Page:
Interactive storytelling is nothing new, but with the launch of Bandersnatch on Netflix, it seems the world has a renewed interest in content they can shape and direct. This form of interactive content – where the viewer can select a character’s key decisions, changing the story that they see as a result – relies on complex narrative branches and user journey mapping. But while the viewer makes seemingly simple choices to guide the narrative, something far more interesting is happening in the background.
Through interactive storytelling, Netflix has gained access to data like never before. Data that reveals the choices we make and the storylines we want to see. Which raises the question, can AI use this data to create content in the future?
So what is AI’s role in interactive storytelling?
For many years, Netflix has analysed viewer’s watch time, view-through rates and searches to help influence the content it develops, leading to global successes like House of Cards. As the New York Times claimed, ‘Netflix is commissioning original content because it knows what people want before they do’.
It also goes as far as to personalise the Netflix experience for each viewer, constantly testing different images, thumbnails and copy variations to increase a show’s relevance with hundreds of audience segmentations. The use of AI and big data has made all this possible, but can it go beyond user experience, and begin developing content itself?
But whilst AI might not be writing what we see, it’s most certainly dictating what makes it onto our screens. It’s not just Netflix who use data and AI to dictate what shows are in their pipeline, Sciptbook is also being used to analyse scripts and predetermine their success, replacing human judgement and intuition with hard facts. Even our adverts will change through AI – Channel 4 will use AI for contextual ads (if a TV show character talks about their smartphone, Apple may want to have its new iPhone ad running during the following break) and AI can even be used to change the actors we see on our screens, to be better suited to our preferences.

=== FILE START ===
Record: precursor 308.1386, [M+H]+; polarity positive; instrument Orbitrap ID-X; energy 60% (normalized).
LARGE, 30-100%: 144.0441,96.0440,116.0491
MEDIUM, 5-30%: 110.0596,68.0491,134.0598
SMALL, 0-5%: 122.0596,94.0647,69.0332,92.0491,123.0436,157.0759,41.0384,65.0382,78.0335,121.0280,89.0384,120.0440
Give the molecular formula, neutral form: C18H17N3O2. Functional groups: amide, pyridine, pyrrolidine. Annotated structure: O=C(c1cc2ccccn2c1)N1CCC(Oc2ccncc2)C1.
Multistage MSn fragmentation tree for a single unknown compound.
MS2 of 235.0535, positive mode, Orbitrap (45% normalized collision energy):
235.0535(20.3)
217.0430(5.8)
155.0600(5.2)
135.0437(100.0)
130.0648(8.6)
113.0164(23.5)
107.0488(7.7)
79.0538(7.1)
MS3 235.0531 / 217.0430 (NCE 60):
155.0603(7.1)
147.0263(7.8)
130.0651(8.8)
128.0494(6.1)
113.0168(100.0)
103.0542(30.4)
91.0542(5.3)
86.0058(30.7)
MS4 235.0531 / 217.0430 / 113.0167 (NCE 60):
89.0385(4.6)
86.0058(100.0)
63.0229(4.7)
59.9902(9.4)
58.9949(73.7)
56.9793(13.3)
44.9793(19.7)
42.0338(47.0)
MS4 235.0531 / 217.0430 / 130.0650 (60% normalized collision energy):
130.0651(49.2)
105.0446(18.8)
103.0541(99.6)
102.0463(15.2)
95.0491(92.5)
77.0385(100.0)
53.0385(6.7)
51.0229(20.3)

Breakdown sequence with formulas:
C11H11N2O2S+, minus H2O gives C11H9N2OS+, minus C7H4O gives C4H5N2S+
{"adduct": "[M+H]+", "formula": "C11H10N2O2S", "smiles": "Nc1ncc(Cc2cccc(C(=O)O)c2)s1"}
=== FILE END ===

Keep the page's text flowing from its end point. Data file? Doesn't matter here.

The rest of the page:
All of this creates endless possibilities, but also lessons to learn. In an era of big data and AI, how can we ensure creativity still shines through? And if content is created based on the behaviours of the masses, how can we protect fringe content, and ensure minority groups and interests are represented in broadcast content?
For now, though, someone still needs to write the story, and at the moment that role is fulfilled by a human writer. Perhaps AI will evolve the creativity, empathy and imagination needed to create a story that enthrals humans, but it’s not there yet (although an AI has written a book, it doesn’t sound all that readable).
Why storytelling is essential for a brand’s creative content on social media
For many brands, the prospect of using AI technology to deliver content remains far off. But they can still learn something from interactive experiments like Bandersnatch.
Think about the benefits of using creative storytelling that provides a unique experience for everyone who engages with it.
- It creates a more compelling and personalised experience than traditional storytelling, not only by providing countless unique stories, but by giving the viewer agency over the story. Brands could benefit from using this technique in customer communications, providing a truly personalised experience.
- It provokes an emotional response. Bandersnatch stoked up a lot of emotions in viewers (mainly stress and anxiety over how their choices impacted the character). Researchers from New York University found that emotional experiences can forge stronger memories. Brands that use their creative content to generate an emotional response could create stronger bonds with their audiences.
- It’s shareable. Because almost every viewer’s experience is unique those who participated in Bandersnatch took to social media to compare their choices to others and discuss the outcomes, as well as how it made them feel. Brands that want to create a similar experience may not have the same viral outcome as Black Mirror, but people are much more likely to share content that’s taken them on an emotional journey.
Artificial intelligence may not be ready to create compelling content itself, but it can be used to inform content and deliver complex storytelling written by human writers.
Brands that start by developing personalised, emotive and engaging content for fans will go a long way in mimicking the experience that AI can deliver at large-scale.